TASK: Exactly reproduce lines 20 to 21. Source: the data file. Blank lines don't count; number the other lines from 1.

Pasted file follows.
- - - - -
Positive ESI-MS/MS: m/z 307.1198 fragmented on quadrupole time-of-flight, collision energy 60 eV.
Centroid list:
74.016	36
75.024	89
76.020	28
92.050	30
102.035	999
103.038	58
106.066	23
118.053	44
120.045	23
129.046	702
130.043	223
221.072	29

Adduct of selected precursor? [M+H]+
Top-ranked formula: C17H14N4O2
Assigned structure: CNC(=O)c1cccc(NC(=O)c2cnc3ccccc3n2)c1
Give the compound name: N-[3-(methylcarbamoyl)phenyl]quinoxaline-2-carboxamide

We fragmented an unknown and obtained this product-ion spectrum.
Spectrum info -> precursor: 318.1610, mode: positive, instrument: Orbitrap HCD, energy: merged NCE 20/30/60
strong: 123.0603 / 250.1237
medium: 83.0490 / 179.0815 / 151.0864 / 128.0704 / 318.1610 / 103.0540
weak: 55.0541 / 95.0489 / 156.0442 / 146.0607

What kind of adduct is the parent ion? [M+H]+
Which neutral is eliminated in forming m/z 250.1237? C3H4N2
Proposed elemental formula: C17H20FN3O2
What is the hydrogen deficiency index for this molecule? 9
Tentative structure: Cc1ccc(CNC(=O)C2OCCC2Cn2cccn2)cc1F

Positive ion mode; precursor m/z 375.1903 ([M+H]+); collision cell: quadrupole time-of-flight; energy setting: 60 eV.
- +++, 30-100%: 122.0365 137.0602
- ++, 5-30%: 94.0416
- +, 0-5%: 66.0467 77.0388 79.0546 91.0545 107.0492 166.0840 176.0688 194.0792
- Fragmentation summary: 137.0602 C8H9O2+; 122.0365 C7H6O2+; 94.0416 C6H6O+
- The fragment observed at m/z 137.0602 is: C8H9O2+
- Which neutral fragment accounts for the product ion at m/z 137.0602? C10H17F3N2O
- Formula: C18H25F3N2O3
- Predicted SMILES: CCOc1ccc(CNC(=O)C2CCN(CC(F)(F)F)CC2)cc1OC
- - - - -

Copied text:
Spectrum info -> precursor: 318.1610, mode: positive, instrument: Orbitrap HCD, energy: merged NCE 20/30/60
strong: 123.0603 / 250.1237